6. Hi. My son and I am building some cabinets to hold some band instruments for the local school (an Eagle Scout project). We are using 3/4" baltic birch plywood (60" x 60" pieces) and Kreg pocket screws. Here is a link to a drawing for the first of 6 cabinets. https://www.dropbox.com/s/0ehuo58efq7siym/cabinet%205.pdf?dl=0 This one just has three cubbies. Some others will have more. We already cut the pieces to size and next step is doing the pocket screws and biscuits. The attached shows the spacing of the pocket screws and biscuits for alignment. The drawing also notes which joints we are thinking about gluing. We have not decided on if we should use glue or not glue. I am hesitant on using glue in that I feel that we will be rushed in assembly if I was to glue all joints and also concerned with allowing wood to move, although I read that with Baltic Birch plywood seasonal movement might not be an issue. One thought is glue the sides and back to the top and bottoms but not glue the sides to the back. We would assemble the lower cabinet by laying the back down flat and then assemble all dry with clamps, screw the sides to the back, then we can unclamp and glue and screw the top and bottom on. The middle shelf will just be screwed and I will do that with the sides. We would then assemble the upper cabinet in a similar way and then once that is assembled, screws the upper cabinet to the lower cabinet. Note I have an upper and lower cabinet since the baltic birch we can get is 60" square. There will be no face frame and we will slightly round over the inner edges. I have done that on another project and end of the baltic birch looked good. We may add a little platform in the room to raise the cabinets off the ground. thanks, Mike
  7. thanks. I drilled most of the pocket holes today.
  8. Hi. Still working on this. I have been playing with Kreg Pocket Screws. They make a nice tight joint. To secure the sides to the bottom (the sides sit on top of the bottom) I was thinking of using pocket screws instead of counter sink screws through the bottom. I would use the same screw spacing of around 6" with the screws closes to the end at lease 2" away from the ends. The two long sides will be against a wall, so I would put the pocket screws on the back side angling in. For the front, I would put the pocket screws on the inside of the side angling out. I will fill pockets with the kreg plugs. Also, for the vertical joints connecting the sides together, I am gluing these with some biscuits, but plan on screwing with pocket screws too. Any reason not to use the pocket screws to secure the bottom? Should I go with counter sink through the bottom instead? The Kreg pocket screws seems like it will provide a stronger joint. thanks again. Mike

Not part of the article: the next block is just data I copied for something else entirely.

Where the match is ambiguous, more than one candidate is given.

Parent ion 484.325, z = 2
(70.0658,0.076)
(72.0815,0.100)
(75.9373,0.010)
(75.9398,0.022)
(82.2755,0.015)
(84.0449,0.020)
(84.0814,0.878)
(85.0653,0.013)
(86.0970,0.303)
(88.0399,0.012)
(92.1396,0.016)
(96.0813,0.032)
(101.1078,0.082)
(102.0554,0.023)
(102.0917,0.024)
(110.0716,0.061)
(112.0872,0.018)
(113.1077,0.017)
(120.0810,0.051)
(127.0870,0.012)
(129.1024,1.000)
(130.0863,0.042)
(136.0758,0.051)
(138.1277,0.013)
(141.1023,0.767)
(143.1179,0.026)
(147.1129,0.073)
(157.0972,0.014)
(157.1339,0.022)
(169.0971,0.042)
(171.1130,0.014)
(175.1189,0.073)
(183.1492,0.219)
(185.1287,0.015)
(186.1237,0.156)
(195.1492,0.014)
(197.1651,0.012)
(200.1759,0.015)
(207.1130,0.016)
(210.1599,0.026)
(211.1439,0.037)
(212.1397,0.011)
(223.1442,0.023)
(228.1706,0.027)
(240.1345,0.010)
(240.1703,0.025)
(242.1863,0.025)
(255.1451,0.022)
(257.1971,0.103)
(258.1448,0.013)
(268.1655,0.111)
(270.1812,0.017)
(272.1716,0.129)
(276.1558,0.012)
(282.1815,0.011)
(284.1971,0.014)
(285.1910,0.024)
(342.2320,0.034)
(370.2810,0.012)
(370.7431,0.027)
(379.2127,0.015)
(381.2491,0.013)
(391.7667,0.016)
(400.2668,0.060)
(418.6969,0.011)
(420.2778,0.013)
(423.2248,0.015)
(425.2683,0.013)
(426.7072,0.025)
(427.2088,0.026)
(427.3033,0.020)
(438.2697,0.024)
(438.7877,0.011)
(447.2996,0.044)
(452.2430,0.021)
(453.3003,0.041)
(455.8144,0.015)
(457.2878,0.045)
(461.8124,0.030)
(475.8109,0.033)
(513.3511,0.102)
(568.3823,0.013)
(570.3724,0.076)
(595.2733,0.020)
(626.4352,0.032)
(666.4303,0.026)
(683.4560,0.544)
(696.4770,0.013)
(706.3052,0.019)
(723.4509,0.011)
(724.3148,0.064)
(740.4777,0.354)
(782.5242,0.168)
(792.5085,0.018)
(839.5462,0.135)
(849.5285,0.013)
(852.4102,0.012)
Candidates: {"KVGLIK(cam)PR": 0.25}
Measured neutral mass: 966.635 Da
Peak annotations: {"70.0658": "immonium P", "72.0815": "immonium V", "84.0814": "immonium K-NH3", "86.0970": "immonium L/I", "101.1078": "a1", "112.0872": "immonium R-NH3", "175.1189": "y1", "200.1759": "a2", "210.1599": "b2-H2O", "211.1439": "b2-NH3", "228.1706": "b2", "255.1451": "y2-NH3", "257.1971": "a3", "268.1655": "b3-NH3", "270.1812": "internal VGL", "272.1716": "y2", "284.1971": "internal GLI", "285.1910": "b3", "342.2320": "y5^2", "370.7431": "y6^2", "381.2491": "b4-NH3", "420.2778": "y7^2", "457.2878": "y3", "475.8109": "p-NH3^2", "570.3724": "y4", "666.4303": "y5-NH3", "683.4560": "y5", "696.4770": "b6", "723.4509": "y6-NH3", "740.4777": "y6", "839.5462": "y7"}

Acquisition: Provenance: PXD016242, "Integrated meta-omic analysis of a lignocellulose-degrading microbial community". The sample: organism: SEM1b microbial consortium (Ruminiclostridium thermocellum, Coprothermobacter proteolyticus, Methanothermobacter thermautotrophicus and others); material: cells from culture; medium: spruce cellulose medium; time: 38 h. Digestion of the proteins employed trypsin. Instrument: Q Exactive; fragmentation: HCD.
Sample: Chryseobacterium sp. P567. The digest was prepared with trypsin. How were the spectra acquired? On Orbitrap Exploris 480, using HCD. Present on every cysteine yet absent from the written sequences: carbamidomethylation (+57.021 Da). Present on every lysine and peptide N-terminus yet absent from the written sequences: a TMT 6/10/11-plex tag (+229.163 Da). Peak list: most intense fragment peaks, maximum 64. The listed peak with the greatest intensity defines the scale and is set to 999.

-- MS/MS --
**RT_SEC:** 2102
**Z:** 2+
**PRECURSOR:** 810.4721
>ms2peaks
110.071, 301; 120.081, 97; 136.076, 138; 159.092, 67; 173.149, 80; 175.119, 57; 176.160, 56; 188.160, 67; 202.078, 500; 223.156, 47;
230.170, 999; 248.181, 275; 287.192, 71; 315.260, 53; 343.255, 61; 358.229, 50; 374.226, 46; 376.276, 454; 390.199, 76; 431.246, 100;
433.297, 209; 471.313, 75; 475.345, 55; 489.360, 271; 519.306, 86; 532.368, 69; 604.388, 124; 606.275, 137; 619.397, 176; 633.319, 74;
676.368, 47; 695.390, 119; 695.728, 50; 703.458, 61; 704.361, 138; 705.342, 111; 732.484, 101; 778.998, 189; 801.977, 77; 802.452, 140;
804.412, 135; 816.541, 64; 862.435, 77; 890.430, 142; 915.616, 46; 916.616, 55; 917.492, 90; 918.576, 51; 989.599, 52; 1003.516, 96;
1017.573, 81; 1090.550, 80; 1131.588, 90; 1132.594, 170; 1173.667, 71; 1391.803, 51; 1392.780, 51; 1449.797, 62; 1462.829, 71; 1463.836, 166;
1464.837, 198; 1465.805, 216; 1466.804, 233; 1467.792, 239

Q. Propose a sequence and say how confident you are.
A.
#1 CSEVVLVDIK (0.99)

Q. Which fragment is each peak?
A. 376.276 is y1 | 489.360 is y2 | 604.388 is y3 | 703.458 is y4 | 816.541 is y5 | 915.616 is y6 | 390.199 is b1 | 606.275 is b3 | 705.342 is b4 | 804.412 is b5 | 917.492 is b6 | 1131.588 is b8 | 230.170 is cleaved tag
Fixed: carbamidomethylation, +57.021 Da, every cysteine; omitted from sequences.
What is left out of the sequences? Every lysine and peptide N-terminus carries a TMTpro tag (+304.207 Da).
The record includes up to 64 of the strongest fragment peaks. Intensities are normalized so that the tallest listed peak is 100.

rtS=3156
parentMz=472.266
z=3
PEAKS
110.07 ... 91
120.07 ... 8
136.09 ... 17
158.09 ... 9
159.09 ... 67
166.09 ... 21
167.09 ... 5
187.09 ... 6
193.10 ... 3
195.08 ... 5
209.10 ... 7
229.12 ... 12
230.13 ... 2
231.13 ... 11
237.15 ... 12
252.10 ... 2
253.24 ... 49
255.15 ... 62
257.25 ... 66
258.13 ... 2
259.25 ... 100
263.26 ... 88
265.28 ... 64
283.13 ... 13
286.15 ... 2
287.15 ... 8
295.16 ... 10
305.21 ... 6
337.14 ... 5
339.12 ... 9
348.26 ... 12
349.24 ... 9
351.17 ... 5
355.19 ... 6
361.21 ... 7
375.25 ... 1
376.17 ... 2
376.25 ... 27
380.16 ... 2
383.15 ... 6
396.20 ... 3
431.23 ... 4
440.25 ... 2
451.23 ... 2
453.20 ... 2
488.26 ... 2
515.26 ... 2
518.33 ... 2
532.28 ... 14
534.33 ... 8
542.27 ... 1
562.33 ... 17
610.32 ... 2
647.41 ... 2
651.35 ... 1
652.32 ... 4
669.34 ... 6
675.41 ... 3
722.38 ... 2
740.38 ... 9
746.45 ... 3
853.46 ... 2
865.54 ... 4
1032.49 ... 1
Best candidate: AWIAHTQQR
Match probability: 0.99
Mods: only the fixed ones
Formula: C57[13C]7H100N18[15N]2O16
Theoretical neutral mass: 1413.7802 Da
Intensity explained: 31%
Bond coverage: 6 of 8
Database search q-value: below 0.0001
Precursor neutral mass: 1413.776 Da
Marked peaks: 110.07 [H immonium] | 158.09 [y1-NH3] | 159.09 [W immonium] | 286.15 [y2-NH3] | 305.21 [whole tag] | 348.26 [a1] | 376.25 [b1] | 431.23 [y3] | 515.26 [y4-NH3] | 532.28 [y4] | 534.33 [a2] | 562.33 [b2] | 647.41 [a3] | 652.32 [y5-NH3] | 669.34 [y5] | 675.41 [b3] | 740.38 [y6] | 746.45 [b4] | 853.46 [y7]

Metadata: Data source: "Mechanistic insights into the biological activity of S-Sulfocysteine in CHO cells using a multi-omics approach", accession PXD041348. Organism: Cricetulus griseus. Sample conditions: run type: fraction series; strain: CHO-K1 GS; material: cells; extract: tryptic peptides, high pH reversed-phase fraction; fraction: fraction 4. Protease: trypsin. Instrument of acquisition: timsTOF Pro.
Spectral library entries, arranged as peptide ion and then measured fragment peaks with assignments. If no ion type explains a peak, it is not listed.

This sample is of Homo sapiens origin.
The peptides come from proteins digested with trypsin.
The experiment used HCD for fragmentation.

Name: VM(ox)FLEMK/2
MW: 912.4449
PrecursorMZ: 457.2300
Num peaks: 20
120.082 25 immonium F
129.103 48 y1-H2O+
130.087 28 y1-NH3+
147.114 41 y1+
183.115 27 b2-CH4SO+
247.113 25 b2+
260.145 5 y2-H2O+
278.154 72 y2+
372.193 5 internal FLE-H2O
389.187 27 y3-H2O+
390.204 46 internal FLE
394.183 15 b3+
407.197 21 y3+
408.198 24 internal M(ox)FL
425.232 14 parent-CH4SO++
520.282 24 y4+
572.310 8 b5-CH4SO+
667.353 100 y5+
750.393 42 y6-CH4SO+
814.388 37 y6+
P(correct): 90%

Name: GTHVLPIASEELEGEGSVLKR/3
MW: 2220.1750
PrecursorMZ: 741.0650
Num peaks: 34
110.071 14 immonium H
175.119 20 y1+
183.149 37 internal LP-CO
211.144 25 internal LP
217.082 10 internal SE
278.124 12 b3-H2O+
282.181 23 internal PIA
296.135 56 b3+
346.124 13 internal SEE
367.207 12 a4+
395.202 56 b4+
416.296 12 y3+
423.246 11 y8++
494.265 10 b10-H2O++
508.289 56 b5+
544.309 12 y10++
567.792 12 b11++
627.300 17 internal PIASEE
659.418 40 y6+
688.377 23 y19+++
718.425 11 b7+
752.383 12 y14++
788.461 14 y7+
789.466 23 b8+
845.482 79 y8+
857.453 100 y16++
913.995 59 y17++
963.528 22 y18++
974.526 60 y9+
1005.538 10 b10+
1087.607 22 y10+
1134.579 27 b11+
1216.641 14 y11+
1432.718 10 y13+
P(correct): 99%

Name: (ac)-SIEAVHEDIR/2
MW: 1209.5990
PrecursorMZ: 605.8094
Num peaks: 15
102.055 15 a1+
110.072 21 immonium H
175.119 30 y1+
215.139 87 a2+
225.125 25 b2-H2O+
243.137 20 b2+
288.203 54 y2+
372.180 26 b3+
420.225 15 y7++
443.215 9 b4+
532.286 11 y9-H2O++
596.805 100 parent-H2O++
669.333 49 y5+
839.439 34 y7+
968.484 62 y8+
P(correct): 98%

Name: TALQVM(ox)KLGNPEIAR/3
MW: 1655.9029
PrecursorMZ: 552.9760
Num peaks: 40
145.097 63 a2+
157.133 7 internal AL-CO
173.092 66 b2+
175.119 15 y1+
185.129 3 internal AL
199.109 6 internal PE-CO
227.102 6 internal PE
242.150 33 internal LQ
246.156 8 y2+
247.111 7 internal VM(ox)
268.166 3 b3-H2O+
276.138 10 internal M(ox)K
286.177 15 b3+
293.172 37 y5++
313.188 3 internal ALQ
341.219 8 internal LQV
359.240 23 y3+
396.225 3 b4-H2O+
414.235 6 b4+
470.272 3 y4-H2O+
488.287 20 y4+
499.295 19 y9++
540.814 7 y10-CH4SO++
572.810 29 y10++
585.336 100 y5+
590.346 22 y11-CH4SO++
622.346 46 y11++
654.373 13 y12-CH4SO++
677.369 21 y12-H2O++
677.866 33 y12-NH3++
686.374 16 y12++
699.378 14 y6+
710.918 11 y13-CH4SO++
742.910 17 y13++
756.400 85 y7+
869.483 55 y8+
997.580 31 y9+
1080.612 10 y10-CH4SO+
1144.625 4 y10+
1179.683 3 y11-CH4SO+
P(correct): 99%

9. I am still working on this project. At the point to start gluing. I picked up Elmers Carpenter's Wood Glue Max to use on the blued biscut joints connecting the side pieces. Before I apply, I figured I would ask if this glue will be fine to use. thanks, Mike
  10. I looked at the size of #10 and #20 and not a huge difference so for the dry biscuits I will go with the 20. Attached is a sketch of the screw pattern for the longer back panels. 2" in from the ends and 6" apart except the middle will be 8". I assume this is enough screws. thanks,
  11. thanks again. for the glued joints I will use #20 biscuits. However, for the dry biscuits on the base since it is just for alignment, should I go with #10? I know I am probably over thinking this, but I just want to measure a bunch of times and cut once :). thanks
  12. Thanks all. For the butt joints on the sides, I have one that is 26" long and the others are 16" long. For the 26", three biscuits enough? Should I keep the biscuits 2" from the end. For the others that are 16" long, 2 biscuits good again with the biscuits 2" from the end or should I be closer to the ends. For the screw spacing on the bottom, roughly 8" apart for those too? I am looking at doing the dry biscuit for the bottom alignment that Steve noted above. I have two sides that are 48" long Should I use one in the middle and then one at each end around 6" in? For the two sides that are 24" is two around 8" in from each end good? thanks again, Mike
  13. I tested the 10 and 20 on scrap. I need to go double check but I think the 20 is more than 1/8" from the outside face. I thought about the liner but do do not think it is needed. The tortoise environment is pretty dry outside of some daily misting and that gets more on the walls that the bottom. The bottom will have 6" of a dry cypress mulch (I think it is cypress). I think I will seal it with waterlox. I like the idea of the dry biscuit. What size screws should I go with? Also, on the sides, what spacing should I go with if I do 20s? thanks again. Mike
  14. Hi All. I have most of the pieces cut. I am making this out of 3/4" Baltic Birch Plywood. I have a couple additional questions along with the above. 1. I am gluing the sides together and using biscuits. Should I glue the bottom on too or just screw it on? The sides will sit on top of the bottom. 2. For the biscuits, is size 10 appropriate and at what spacing. Size 20 looks too big in that on the butt end piece where the biscuit goes into the thickness of the plywood the 20 looks like it will get too close to the outside face. thanks, Mike
  15. Hi. I decided to make this out of Baltic Birch Plywood. From what I have read, this does not move that much. Is it ok to glue all sides together and also glue the bottom on? Or should I still only screw the bottom to the sides? thanks, Mike